People v. Segovia, and moral turpitude crimes
This 2008 case created a tremendous tool for those who cross-examine, and any defense attorney should be familiar with the holding in Segovia. This case established the means to cross examine nearly any witness on their previous criminal history, and allows nearly unlimited scope to such questions. This case was a mistrial and appeal of an evidentiary ruling against the defendant, who sought to cross-examine the alleged victim on her previous shoplifting conviction. The trial court denied the request to cross examine and declared the topic off-limits. The Supreme Court held these questions were proper.
To start with, the court cited to an earlier case and said "a trial court necessarily abuses its discretion if it bases its ruling on an erroneous view of the law or on a clearly erroneous assessment of the evidence. People v. Wadle, 97 P.3d 932, 936 (Colo.2004)." The justices found that instances of conduct would be considered per se dishonest by their very nature, and cited the following cases:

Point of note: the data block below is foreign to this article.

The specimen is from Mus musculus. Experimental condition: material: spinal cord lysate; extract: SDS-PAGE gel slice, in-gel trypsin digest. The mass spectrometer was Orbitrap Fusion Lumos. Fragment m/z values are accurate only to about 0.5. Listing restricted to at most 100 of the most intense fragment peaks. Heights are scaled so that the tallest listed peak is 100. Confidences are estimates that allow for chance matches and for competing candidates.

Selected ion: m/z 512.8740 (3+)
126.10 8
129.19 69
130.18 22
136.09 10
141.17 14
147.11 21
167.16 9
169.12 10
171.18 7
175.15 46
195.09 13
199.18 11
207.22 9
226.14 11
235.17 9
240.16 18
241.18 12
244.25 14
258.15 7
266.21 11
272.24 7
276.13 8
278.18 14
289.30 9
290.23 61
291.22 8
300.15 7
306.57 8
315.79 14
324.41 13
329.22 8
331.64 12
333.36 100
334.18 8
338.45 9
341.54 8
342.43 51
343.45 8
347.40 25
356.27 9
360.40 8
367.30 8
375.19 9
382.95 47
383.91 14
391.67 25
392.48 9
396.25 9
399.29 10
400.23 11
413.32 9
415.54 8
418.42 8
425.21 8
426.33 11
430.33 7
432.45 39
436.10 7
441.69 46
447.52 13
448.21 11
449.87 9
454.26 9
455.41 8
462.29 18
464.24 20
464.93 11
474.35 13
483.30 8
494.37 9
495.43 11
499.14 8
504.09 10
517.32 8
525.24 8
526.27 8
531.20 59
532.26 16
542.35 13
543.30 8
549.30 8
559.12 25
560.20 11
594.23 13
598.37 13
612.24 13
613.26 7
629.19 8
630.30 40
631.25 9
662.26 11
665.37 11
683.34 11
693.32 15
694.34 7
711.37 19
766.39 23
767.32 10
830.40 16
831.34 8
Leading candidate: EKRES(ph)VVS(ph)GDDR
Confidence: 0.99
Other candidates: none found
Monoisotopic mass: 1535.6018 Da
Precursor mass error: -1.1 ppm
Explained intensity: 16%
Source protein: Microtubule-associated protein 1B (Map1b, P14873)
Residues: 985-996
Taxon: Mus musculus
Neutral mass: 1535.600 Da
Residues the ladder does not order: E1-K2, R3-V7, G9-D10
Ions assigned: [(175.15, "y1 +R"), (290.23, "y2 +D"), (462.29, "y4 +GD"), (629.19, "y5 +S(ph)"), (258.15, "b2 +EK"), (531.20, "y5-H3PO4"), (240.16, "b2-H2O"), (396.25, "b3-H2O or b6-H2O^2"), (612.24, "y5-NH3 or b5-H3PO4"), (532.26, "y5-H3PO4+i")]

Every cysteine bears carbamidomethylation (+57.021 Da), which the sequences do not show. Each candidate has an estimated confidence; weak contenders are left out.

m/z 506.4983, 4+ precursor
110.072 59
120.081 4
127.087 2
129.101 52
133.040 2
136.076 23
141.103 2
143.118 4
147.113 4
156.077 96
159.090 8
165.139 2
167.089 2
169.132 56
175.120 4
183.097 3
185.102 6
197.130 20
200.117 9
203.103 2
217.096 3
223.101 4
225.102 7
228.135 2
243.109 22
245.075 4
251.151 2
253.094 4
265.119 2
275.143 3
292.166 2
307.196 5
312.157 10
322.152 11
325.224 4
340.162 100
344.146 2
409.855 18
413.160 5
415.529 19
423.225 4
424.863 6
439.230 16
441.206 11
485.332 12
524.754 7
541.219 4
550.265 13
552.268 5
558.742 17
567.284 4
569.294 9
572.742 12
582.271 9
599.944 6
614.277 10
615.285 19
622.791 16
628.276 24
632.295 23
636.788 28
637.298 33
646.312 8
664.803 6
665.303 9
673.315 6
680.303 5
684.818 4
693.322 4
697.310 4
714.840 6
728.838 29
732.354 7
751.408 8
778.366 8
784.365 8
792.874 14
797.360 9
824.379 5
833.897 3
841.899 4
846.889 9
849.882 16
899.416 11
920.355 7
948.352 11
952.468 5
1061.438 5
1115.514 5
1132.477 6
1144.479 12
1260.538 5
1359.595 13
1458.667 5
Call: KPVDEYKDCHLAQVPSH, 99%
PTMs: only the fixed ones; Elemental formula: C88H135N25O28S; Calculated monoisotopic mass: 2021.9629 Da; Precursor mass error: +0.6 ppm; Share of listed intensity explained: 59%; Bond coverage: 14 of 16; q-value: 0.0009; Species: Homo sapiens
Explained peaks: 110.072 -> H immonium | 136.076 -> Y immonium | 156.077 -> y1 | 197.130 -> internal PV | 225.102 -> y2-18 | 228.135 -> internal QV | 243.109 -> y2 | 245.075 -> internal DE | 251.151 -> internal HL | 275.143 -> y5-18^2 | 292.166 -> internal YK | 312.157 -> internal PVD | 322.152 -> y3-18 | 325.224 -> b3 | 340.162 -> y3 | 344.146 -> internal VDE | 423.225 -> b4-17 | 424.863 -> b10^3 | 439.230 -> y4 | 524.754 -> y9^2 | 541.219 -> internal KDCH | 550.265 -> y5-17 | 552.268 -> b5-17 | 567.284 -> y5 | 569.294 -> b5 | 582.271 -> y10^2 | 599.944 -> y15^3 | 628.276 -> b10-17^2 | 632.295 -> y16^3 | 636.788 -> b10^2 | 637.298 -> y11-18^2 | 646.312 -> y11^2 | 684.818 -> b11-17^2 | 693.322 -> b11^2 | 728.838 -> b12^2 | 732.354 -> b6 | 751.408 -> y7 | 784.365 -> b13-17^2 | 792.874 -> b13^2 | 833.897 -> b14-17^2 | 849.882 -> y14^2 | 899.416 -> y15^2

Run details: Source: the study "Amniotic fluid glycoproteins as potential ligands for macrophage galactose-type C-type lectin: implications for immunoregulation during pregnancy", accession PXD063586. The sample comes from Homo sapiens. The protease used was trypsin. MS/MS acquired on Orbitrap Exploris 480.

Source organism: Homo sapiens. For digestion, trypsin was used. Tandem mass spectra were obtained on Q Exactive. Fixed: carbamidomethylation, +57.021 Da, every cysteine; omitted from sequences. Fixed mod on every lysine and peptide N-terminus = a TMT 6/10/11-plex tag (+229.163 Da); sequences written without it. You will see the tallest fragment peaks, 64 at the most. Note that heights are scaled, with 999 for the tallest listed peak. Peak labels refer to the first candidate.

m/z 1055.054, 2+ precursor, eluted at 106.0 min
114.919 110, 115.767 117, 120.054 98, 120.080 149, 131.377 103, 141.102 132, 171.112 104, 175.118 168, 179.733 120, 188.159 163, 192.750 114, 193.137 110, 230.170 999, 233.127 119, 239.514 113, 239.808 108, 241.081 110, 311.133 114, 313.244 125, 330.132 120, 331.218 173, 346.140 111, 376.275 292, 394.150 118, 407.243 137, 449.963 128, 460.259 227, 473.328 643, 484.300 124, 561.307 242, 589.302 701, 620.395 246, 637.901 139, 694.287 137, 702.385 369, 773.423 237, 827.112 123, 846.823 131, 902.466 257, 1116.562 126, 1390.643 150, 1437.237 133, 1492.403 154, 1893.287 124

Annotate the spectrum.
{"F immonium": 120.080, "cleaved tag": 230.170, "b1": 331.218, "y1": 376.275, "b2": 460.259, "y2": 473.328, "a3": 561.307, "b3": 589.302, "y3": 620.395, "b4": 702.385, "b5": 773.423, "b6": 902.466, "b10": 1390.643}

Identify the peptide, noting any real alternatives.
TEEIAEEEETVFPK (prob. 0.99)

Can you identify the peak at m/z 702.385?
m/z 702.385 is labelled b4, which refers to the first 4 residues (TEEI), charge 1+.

- providing false information to a police officer, e.g., People v. Garcia, 17 P.3d 820 (Colo.App.2000);
- intentionally failing to file tax returns, Kraemer, 795 P.2d 1371;
- and misrepresenting financial information to obtain a loan, People v. Distel, 759 P.2d 654 (Colo.1988).
- In contrast, Colorado courts have excluded acts of violence, People v. Ferguson,43 P.3d 705 (Colo.App. 2001);
- instances of drug use, People v. Saldana, 670 P.2d 14 (Colo.App.1983);
- and bigamy, People v. Lesslie, 939 P.2d 443 (Colo. App.1996), because those acts are not probative of truthfulness
The court here, reversing the court of appeals and trial court, found that shoplifting and theft crimes are probative of truthfulness and grounds for cross-examination. The court limited its holding by saying the conviction was not considered probative; but only the acts underlying the allegation. This however actually expands the usefulness of this case to allow for cross examination on 'acts' of dishonesty, and the case does not address whether an allegation alone is sufficient. The court previously held that the circumstances surrounding a conviction for untruthfulness to police was grounds for cross examination. People v. Armstrong, 704 P.2d 877 (Colo. App. 1985).
Importantly the attempt to deny or mislead during testimony about a previous conviction can allow the conviction and underlying circumstances to become relevant. where defendant's misrepresentations might mislead the jury unless corrected, such inquiry of the defendant on 781*781 cross-examination is entirely proper. See, People v. Mejia, 534 P.2d 779 (Colo. 1975), citing Molton v. People, 118 Colo. 147, 193 P.2d 271 (1948). Cf., Harris v. New York, 401 U.S. 222, 91 S.Ct. 643, 28 L.Ed.2d 1 (1971).